We shipped water over the larboard in a short sea in the middle of London. and tripped over a 2metre bow wave. Mad .. mad .. mad .. .. and later? Boring as watching the paint dry on Harrods Furniture Depository.
I've tried in vain to find an internet link which describes or defines a "short sea" with no success, so here is my own! "A short sea" is a coaster's worst nightmare. Off the North Foreland is a great place to encounter short seas. I was out there about ten years ago in the small hours on a 40' ketch and to say it was 'interesting' is to totally understate the experience. Sailor's call a long sea one where the waves are smooth and far apart "a rolling sea". A short sea is the exact opposite.
I thought my 'short sea' days were behind me 'til I took [Pentargon] out of [Limehouse] for Brentford on a beautiful, calm sunny Saturday at the end of October in 2015. Probably the balmiest day you possibly could have and Pentargon encountered short seas. In the middle of London.
Hang in there awhile til we get that writ large.
SHORT SEAS UNDER LONDON BRIDGE
It was fukn hair-raisin.
We were already more than a little wound up by the ape who was working [Limehouse] Lock. No! Not the one from the South African navy. He never gives us any trouble.
The one I've not seen before is an ape who thinks it is his bounden duty to give it large to boaters, especially those in scruffy little coasters. He knows as much about lock-keeping as I do about giving birth but Crispy and myself decided as soon as we got clear of the lock in the company of "Deep Thought" to let it go. We had been talking with "Deep Thought" earlier and planning our moves.There were three rather engaging Tupperware Pots all tied up together and booked out for 1315. I'd phoned in earlier to book 1330 (that being three hours before the London Bridge High of 1630) and knew "Deep Thought" had done something similar but was going right up to Teddington bound for a new winter berth at Shepperton. Seeing as it's impossible to empty [Limehouse] (of water!) I reckoned Team Tupperware would be released as a unit to let them away, and then the heavy-weights would be sent down. The ape decided to stuff all five boats in together. Fukn cretin. Nobody with half a brain mixes plastic with steel in a lock like Limehouse.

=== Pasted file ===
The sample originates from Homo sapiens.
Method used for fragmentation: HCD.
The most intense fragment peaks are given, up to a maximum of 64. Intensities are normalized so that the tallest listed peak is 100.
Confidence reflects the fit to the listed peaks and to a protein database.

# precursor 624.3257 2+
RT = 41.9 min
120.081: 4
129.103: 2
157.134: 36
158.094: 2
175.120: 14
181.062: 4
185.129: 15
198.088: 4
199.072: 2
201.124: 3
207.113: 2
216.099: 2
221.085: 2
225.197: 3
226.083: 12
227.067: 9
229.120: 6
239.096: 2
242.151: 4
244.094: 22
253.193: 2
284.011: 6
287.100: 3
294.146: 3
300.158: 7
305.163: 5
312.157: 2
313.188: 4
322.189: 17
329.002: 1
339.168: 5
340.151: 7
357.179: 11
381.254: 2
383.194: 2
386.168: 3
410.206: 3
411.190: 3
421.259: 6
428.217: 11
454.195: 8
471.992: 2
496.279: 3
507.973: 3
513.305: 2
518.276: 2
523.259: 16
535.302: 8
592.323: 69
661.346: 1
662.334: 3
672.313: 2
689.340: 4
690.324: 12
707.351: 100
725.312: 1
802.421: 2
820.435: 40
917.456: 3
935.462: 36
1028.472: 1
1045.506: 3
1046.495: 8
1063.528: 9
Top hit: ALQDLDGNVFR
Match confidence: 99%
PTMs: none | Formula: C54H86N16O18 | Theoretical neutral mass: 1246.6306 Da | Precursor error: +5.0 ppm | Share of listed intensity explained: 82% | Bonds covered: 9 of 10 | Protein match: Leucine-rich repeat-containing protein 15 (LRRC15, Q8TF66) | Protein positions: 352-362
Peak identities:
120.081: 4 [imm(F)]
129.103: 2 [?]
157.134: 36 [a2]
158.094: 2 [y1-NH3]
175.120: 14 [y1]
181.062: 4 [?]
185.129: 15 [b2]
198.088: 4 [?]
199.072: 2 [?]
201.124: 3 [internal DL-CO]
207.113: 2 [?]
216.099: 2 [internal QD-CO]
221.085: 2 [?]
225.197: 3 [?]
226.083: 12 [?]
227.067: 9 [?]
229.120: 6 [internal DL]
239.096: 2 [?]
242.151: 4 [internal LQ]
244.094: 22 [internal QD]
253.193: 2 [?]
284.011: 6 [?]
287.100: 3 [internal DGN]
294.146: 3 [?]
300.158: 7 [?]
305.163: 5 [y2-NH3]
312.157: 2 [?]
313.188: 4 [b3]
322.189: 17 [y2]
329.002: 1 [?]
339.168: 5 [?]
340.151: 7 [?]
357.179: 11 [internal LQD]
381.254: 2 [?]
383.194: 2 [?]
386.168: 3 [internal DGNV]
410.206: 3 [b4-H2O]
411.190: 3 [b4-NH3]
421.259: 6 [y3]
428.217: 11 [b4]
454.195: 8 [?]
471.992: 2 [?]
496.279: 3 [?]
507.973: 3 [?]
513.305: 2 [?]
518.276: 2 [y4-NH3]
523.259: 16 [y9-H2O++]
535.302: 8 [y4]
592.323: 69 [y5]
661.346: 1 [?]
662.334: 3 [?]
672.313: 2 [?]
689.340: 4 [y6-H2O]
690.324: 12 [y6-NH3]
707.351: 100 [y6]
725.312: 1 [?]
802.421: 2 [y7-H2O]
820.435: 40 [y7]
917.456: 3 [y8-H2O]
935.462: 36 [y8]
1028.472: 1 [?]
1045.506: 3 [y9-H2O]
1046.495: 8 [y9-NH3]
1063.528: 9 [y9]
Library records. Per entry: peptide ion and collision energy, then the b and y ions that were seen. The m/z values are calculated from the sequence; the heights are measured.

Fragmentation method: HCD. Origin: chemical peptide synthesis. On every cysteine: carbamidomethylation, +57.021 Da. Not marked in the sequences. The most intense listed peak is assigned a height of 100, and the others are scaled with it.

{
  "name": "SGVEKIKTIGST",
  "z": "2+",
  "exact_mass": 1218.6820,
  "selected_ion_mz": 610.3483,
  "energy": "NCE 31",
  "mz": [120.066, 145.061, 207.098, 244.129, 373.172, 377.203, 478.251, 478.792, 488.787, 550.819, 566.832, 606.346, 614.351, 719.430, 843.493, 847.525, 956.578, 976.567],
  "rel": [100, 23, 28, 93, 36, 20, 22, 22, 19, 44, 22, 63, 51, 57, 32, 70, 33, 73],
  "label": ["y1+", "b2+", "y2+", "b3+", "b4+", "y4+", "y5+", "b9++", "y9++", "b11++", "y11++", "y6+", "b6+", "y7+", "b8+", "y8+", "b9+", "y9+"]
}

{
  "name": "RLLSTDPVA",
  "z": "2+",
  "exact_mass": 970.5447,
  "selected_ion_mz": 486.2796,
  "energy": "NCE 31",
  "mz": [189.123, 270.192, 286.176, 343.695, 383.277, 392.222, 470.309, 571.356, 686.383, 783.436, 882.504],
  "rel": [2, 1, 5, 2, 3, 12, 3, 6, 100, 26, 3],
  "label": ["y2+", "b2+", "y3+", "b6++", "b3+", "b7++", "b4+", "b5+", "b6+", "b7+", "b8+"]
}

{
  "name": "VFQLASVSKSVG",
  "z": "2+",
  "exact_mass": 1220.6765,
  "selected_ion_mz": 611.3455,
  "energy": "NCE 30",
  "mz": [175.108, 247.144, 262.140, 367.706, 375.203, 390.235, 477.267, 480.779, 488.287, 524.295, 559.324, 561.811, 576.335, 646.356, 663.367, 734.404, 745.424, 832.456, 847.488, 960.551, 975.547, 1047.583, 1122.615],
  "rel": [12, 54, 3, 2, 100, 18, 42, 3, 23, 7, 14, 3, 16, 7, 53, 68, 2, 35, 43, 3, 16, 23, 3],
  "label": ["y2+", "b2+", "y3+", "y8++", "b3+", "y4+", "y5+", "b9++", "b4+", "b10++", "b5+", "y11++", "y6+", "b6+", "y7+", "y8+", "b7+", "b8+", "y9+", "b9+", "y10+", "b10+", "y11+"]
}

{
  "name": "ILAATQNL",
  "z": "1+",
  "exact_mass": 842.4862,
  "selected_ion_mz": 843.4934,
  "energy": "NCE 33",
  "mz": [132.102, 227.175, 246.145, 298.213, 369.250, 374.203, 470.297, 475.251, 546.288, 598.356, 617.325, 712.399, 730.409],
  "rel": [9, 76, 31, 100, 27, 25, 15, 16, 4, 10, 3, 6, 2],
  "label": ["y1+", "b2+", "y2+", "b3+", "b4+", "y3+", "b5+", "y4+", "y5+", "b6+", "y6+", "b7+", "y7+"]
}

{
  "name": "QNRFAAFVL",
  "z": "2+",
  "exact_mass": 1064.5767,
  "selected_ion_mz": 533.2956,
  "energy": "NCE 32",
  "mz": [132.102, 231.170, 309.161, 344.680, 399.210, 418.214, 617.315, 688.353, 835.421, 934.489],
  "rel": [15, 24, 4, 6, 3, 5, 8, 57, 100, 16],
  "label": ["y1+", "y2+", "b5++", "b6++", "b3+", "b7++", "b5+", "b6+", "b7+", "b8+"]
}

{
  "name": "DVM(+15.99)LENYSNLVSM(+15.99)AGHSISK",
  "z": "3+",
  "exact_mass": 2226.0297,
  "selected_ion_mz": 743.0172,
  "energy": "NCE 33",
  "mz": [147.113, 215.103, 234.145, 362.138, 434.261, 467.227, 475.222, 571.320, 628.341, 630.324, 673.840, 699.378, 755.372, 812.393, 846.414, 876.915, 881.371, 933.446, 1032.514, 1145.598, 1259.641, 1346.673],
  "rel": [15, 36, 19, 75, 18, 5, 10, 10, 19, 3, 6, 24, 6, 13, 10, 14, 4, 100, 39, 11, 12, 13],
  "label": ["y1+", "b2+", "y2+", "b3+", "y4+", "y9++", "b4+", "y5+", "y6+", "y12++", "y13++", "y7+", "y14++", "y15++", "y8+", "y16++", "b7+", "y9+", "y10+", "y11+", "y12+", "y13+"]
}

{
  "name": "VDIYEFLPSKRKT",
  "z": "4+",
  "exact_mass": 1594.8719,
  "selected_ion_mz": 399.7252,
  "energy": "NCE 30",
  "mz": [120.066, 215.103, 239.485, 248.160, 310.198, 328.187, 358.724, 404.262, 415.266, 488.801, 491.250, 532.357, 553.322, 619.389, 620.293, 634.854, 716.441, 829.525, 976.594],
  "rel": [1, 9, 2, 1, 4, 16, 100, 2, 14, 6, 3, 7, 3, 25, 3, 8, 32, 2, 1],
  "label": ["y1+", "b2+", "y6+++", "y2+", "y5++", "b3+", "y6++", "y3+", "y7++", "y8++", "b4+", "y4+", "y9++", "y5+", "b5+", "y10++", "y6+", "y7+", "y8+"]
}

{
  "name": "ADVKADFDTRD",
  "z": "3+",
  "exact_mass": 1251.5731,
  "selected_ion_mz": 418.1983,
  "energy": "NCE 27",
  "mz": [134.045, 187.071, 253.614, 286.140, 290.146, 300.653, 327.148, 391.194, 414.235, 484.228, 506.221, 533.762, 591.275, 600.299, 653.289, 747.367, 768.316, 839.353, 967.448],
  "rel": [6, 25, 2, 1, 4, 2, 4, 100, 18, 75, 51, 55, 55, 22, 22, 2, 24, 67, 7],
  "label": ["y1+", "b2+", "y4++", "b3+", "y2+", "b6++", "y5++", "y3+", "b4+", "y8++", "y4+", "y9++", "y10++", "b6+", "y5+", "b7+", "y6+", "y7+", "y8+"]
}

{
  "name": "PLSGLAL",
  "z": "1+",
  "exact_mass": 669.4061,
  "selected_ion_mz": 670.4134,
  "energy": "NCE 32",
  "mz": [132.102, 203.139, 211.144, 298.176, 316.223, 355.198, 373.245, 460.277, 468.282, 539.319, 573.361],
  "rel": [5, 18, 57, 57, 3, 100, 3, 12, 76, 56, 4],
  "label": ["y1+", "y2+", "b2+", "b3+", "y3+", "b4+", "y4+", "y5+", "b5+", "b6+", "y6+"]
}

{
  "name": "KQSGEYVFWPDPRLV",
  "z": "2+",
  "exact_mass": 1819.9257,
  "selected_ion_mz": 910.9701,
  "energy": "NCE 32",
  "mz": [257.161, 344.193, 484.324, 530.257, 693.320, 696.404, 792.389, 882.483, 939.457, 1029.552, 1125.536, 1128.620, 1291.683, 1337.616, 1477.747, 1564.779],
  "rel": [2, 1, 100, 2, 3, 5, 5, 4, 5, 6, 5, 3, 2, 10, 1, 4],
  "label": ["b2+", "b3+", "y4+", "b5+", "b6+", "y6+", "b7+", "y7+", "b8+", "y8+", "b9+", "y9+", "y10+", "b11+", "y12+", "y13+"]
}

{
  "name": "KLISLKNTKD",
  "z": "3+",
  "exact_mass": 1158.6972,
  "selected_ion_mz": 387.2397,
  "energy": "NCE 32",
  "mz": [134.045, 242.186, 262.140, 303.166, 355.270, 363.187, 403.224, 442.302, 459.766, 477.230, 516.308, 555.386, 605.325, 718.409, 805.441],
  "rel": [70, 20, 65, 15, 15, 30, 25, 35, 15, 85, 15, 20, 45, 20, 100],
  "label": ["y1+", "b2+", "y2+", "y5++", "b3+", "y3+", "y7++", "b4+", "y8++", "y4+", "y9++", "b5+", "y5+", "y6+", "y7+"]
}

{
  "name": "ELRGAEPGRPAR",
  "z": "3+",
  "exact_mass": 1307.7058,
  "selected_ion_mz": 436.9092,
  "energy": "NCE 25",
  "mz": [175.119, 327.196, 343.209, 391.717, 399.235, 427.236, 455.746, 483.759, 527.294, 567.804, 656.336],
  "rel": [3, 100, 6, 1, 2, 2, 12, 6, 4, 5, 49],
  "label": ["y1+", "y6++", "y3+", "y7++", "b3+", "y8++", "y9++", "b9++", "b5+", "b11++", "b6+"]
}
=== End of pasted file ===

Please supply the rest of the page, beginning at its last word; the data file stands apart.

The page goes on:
"Deep Thought" is a very elegant 60 footer and in immaculate condition. Nothing on the roof [Jess Good] but the nicest skipper you could ever come across. No pretensions, no delusions. And his crew the same. Those who know ["Pentargon.Springer"] know she is the antithesis of chic. She does extraordinary things perhaps but she ain't ever going to win a concours d'elegance.
"Deep Thought", with a powerful engine, intended to 'go for it'. (Pentargon drifts along with the tide and usually takes about four hours for the passage to Brentford Thames Lock). We were out of the lock like a hare from the traps and into the tide, a bit choppy, well actually quite choppy and had made a good 100m on "Deep Thought" by the time she blasted her horn and shot out. Long before we had reached the ["Hermes"] fuel barge, "Deep Thought" was already under the centre of Tower Bridge, having passed us within minutes. By the time we made Tower Bridge in very heavy seas she'd vanished upriver!
[Pentargon Springer] encountered her biggest ever side-on wave just before the Tower when a heavily laden cruiser going at full bore generated a 2metre breaking bow wave which lashed the side of our boat. It was the breaking component that caused Pentargon to delay lifting for a nano-second. We shipped water over the gunnel 1/4 second before we were lifted two metres up and slid down the other side. Glad to report both crew are hardy sailors who retained both dignity and lunch.
I advise ANY narrowboat AGAINST going up the River on Saturdays.
The seas lasted right up to Westminster after which things calmed down hugely. By Vauxhall the surface was like a sheet of glass and really the next two hours was just a matter of holding the rudder through bridge after bridge and mile after mile while repeating out mantra "we come this way because it takes three hours instead of three days". Suffice to say we arrived at Brentford Thameslock right at top of tide having taken a 30 minute break down hear Fulham earlier, where we attended to a little engine glitch.
Crispy was on his bus by 6pm. Pogue snuck up to the Gauging Lock, planted a daffodil bulb at Milestone 93 and continued up to a favoured mooring by the A40. Later a dander up to Clitheroe with a windlass ensured the lock would be set for first light.